Robert W. Wood
The Scientist who Played with Optics Optics
Robert Williams Wood viewed the natural world as his playground.
For him, science was a highly creative endeavor to be approached with
curiosity and awe. Wood was also a scientific maverick who consistently
questioned all dogmas. Above all, he was an experimentalist: He tested
conclusions, built his own apparatuses, and was excited about every
part of the process. Wood discovered resonance radiation and greatly
expanded our understanding of ultraviolet light.
AIP Emilio Segre Visual Archives, gift of David L. MacAdam
obert W. Wood was born in May of 1868 in Concord, Mass., U.S.A. He attended
the Roxbury Latin Academy with the intention of becoming a priest. However, that
plan didn’t last long, as he soon became fascinated with the natural world.
By the time he attended Harvard, between 1887 and 1891, he knew he wanted to pursue
a scientific life. He was a creative and highly independent thinker, and his personality often
clashed with the rigidity of his professors. From an early age, Wood wasn’t afraid to question
the establishment. For example, when Wood’s geology professor and mentor Nathaniel Shaler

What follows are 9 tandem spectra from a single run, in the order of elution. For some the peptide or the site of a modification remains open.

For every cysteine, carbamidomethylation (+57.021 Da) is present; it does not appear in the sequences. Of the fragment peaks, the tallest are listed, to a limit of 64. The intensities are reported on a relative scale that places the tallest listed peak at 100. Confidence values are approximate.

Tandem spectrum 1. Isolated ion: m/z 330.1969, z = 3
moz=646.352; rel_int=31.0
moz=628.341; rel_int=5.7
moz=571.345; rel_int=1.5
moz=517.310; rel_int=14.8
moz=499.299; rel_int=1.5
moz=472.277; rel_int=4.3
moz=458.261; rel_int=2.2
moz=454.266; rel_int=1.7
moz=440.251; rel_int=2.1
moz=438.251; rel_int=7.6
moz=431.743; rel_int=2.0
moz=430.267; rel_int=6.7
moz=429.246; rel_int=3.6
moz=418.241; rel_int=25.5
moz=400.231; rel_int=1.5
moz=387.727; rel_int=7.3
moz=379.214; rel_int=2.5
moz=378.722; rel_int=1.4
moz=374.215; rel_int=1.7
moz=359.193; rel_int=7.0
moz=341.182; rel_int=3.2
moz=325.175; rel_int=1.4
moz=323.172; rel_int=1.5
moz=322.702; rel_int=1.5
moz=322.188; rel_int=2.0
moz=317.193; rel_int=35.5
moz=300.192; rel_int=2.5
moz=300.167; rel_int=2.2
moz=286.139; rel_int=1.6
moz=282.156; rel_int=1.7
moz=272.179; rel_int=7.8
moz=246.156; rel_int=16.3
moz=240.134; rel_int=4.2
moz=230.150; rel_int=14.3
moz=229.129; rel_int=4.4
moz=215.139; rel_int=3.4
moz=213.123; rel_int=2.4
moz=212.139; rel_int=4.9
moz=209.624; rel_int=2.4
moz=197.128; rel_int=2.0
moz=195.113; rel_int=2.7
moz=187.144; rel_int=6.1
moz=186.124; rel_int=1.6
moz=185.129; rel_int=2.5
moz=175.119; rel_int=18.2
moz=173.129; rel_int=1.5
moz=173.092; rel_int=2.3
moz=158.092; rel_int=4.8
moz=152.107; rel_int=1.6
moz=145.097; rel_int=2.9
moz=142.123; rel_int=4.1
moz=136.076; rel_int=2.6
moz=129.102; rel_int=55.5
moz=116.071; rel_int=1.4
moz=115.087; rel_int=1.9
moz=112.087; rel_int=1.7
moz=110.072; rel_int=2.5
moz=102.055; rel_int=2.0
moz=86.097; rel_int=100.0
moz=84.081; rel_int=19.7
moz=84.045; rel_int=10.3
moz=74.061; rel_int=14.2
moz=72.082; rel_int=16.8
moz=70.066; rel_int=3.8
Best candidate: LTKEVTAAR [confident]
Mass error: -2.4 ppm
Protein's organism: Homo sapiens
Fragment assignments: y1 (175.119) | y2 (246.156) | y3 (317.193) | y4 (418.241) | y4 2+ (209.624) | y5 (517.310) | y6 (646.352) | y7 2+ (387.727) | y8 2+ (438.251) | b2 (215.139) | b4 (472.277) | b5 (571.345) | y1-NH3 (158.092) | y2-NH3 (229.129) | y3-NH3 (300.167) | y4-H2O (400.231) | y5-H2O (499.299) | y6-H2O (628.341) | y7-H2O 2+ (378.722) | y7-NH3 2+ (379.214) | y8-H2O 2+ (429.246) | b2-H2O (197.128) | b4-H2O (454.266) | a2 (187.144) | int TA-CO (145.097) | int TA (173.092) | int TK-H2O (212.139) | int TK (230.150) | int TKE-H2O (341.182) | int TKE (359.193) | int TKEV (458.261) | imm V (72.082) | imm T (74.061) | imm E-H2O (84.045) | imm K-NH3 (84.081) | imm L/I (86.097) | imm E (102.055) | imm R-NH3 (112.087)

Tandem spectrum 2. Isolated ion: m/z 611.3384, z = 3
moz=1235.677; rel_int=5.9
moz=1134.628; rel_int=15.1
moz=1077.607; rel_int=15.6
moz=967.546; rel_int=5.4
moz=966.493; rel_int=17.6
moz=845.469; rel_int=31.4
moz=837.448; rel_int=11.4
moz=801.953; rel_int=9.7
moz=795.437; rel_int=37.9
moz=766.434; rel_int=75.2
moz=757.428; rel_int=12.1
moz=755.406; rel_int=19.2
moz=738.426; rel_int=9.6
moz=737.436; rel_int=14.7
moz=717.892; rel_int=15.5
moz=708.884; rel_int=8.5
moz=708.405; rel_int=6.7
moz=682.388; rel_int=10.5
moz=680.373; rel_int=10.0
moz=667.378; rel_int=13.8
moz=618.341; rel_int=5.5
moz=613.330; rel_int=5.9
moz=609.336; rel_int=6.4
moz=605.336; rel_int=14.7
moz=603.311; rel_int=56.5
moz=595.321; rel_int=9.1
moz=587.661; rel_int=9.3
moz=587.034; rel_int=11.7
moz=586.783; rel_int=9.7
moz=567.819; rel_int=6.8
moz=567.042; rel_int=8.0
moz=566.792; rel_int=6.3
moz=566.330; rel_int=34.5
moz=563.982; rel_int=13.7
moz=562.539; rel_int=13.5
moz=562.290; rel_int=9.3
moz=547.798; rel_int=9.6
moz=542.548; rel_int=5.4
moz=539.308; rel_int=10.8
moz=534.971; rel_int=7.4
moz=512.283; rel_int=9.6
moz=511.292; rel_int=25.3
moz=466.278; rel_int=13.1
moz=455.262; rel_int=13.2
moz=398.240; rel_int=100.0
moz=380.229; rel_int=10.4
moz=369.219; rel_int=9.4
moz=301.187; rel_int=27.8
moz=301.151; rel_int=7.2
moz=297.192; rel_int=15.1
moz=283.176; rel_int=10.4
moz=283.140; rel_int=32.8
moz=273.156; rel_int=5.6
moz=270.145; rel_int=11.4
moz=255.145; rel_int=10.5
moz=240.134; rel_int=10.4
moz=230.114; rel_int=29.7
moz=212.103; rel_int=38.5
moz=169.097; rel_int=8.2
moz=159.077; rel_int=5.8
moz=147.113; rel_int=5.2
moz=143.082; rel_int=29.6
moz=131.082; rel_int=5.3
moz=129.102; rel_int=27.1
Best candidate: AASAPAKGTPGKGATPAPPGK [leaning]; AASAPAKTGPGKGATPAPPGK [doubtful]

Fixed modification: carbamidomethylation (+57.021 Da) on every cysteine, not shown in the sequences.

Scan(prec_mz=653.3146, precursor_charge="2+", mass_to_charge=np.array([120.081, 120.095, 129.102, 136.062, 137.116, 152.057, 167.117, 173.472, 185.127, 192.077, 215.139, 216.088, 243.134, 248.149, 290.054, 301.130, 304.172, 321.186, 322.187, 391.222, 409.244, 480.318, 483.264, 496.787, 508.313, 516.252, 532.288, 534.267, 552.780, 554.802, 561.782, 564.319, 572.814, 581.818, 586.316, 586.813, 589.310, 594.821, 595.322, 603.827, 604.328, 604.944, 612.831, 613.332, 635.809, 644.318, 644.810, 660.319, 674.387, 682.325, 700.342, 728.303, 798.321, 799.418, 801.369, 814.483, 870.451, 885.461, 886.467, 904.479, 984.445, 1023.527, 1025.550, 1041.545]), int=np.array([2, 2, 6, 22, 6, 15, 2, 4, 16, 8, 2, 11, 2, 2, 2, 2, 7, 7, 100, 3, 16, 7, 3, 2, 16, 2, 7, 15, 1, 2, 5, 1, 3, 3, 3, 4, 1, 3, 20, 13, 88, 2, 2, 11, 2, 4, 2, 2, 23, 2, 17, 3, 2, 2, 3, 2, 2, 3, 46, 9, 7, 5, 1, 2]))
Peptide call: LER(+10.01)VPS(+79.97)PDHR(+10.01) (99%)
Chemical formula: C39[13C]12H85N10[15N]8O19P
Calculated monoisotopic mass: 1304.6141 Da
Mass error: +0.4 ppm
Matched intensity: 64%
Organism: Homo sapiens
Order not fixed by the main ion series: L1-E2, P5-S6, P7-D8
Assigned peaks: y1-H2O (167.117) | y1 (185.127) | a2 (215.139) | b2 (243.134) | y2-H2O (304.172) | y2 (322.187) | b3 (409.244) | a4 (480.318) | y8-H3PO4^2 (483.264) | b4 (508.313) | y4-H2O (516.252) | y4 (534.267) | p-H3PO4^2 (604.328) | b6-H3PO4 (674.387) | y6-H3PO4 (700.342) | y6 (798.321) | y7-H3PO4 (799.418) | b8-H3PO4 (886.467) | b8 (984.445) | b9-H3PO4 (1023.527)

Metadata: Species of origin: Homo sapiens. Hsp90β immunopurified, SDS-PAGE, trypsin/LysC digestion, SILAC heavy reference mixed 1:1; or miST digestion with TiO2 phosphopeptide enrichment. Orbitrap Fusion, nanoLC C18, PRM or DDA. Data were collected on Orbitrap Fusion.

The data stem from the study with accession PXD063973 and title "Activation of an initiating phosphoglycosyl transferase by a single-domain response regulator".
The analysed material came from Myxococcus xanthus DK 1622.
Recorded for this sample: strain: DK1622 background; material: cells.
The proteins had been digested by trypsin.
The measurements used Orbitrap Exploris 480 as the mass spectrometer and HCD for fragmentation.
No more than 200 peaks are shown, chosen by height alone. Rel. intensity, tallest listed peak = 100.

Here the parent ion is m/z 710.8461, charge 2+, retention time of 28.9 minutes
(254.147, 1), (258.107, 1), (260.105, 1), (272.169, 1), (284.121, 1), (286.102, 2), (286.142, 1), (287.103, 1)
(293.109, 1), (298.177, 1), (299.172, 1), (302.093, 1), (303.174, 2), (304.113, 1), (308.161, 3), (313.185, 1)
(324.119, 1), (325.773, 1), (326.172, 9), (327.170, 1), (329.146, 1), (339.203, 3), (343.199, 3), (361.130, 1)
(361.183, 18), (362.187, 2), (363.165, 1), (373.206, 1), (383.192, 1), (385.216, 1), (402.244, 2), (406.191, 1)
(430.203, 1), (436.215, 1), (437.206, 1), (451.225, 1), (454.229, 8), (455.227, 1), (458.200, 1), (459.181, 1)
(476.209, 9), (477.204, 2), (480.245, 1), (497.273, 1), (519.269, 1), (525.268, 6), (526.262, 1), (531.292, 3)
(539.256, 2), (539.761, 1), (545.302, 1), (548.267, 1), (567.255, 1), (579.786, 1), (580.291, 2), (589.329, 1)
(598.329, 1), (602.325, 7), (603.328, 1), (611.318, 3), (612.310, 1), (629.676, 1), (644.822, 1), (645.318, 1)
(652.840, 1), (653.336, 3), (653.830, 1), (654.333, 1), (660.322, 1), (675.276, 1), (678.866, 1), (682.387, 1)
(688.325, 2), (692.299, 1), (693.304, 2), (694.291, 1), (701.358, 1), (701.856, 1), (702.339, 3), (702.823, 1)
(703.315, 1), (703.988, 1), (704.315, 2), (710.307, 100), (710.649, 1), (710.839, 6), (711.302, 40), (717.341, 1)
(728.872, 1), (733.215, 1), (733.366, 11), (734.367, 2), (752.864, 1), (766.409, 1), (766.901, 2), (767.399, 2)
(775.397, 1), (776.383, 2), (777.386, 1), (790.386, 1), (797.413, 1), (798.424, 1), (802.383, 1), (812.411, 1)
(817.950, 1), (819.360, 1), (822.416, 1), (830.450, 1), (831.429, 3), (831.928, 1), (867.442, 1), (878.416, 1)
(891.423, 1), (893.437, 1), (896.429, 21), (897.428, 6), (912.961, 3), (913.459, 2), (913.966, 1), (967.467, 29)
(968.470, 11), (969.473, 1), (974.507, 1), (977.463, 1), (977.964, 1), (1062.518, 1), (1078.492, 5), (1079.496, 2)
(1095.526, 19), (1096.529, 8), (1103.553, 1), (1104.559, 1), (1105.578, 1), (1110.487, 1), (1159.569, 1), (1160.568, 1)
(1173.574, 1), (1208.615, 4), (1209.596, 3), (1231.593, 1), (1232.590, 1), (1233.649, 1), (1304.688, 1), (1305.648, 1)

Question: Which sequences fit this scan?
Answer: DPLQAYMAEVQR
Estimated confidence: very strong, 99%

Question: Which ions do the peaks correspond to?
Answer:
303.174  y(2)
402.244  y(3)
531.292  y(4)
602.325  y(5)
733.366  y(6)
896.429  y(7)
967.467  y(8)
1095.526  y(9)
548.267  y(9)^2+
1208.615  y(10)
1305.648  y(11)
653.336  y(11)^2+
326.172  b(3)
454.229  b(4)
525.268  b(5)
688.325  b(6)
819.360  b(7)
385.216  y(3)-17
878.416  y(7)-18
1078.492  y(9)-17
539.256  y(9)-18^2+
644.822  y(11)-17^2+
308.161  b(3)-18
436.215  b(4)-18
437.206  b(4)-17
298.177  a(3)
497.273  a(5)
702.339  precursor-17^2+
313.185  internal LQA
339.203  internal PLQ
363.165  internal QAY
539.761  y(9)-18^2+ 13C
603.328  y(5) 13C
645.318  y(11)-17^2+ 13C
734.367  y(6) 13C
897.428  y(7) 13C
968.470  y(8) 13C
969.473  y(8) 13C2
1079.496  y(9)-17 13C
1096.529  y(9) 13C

described his glacier theory—in which Shaler posited that high pressure at the bottom of a
glacier would convert the ice to water—Wood didn’t hesitate to construct an apparatus to test
Shaler’s conclusion. Wood’s device was made from a block of aluminum and a tightly fitted
moveable aluminum cylinder. Inside the bore, Wood placed snow that contained a lead bullet
that had been suspended off the bottom.
Wood put the device in subfreezing temperature and then subjected the cylinder to pressures
that greatly exceeded those at the bottom of a glacier. If the ice formed water, as Shaler had predicted, the bullet would fall to the bottom of the bore. However, when Wood disassembled the
frozen apparatus, the bullet remained suspended in the ice above the bottom of the bore, thus
debunking Shaler’s theory. Wood published the result in the American Journal of Science.
Wood also wasn’t afraid to delve into unconventional areas. After conferring with Prof.
William James—a pioneering psychologist—Wood decided to test the psychological effects
of cannabis indica—a plant containing the same psychoactive molecule as marijuana. He
wrote his personal account of the experience, which was published in the New York Herald on
September 23, 1888, and excerpted in James’ Varieties of Religious Experience.
Wood graduated from Harvard with an honorable mention in chemistry and natural history.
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